THERE'S no need to cry over spilt chemicals. Thanks to an accident inside one of its instruments, NASA's Curiosity rover has detected the presence of a substance called perchlorate in Martian soil (see "Curiosity's spills add thrills to the Mars life hunt").
Not exactly earth-shattering, you might think. But it adds a new twist to the most controversial chapter in Martian history: did the Viking landers detect life?
This is a question that has divided the Viking missions' researchers for almost three decades. One group has resolutely stuck to its guns that the landers detected signs of life. Equally adamant is a second group who say they absolutely did not – a view that has always been the official version of events.
The unexpected discovery of perchlorate supplies a legitimate reason to reopen the debate. Perchlorate is an oxidising agent that destroys organic molecules. Its presence could finally explain the disputed results.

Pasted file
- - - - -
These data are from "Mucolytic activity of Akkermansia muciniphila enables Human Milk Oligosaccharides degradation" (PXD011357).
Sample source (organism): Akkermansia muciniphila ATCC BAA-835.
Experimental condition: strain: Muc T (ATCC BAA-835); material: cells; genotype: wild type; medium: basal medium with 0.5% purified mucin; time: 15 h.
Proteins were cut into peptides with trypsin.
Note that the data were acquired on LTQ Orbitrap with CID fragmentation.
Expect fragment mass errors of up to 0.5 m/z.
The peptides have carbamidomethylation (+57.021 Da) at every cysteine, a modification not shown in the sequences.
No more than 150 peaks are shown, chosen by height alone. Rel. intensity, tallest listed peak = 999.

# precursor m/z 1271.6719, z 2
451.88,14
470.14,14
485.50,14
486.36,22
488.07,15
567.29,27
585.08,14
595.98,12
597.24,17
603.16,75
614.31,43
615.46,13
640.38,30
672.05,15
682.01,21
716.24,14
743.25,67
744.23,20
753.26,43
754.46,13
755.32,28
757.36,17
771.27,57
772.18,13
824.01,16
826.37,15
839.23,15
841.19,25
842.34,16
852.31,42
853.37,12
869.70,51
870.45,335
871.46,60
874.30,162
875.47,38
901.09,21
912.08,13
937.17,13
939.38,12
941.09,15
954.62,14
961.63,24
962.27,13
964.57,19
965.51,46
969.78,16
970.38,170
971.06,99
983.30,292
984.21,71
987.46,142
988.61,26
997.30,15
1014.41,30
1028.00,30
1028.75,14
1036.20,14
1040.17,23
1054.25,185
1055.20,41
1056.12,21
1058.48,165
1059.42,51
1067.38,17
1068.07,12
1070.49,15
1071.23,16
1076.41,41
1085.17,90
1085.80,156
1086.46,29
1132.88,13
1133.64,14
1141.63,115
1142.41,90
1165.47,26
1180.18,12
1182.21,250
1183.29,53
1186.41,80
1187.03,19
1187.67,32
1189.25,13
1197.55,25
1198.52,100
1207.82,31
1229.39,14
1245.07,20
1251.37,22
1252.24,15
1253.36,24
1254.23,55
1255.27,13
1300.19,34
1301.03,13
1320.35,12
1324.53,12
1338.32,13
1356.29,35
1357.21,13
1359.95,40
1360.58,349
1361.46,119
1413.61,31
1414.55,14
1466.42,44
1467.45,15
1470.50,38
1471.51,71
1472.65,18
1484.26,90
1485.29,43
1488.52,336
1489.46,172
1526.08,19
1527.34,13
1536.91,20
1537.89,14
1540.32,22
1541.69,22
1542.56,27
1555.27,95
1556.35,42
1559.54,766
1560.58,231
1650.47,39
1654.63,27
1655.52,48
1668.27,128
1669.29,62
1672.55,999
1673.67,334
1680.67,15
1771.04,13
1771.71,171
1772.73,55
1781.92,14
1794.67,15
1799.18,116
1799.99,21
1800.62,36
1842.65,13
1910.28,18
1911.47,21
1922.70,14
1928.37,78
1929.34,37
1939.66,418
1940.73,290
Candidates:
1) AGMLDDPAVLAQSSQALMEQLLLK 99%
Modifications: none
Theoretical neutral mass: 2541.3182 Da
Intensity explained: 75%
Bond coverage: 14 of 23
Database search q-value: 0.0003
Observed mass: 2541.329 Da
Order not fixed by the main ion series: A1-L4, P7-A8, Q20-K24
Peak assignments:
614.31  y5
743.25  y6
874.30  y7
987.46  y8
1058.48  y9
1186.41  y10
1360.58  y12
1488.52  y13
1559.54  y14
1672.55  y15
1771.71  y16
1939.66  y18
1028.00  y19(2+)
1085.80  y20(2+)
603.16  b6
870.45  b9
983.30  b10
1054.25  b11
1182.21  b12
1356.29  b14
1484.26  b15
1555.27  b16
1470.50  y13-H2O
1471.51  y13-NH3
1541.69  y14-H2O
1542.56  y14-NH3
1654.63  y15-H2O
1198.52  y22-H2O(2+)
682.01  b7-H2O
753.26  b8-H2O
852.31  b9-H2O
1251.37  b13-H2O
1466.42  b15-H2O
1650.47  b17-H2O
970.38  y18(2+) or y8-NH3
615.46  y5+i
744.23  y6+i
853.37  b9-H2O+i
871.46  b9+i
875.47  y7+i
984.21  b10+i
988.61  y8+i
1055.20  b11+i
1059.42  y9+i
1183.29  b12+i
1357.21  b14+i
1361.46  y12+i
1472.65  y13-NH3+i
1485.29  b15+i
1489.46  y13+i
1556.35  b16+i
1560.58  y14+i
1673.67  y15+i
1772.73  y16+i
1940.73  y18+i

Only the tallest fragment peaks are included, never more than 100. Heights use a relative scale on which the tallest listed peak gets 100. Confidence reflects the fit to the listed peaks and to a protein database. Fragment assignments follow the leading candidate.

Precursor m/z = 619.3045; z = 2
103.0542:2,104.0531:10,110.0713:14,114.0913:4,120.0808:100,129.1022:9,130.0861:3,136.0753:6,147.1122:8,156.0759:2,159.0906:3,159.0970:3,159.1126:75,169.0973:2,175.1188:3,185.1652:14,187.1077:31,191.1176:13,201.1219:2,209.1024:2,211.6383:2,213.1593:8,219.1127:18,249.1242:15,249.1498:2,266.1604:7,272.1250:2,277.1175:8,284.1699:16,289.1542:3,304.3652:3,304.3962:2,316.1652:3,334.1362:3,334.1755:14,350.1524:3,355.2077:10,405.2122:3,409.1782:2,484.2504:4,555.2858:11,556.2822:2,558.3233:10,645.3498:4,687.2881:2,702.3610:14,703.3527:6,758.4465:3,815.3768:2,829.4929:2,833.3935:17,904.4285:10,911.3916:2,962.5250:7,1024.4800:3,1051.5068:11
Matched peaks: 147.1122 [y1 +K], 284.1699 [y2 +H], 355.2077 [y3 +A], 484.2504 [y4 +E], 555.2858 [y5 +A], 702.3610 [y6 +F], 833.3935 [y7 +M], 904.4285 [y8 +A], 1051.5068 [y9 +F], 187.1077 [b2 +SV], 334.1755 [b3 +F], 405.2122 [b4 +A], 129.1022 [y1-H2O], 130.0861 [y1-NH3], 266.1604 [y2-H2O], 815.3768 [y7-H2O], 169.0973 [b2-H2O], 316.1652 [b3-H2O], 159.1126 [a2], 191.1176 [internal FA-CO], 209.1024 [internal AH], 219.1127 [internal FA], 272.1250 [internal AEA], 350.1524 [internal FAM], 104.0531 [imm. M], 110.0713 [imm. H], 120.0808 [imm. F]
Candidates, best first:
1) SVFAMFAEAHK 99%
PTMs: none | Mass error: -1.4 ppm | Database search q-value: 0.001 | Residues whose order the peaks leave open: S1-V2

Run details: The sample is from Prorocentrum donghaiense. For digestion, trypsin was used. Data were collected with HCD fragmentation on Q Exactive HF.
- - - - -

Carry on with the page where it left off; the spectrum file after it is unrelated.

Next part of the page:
The episode highlights another important issue. Curiosity is a sophisticated machine, but there is only so much soil chemistry we can do from millions of kilometres away. A sample return mission must be a priority.
This article appeared in print under the headline "We need a piece of Mars"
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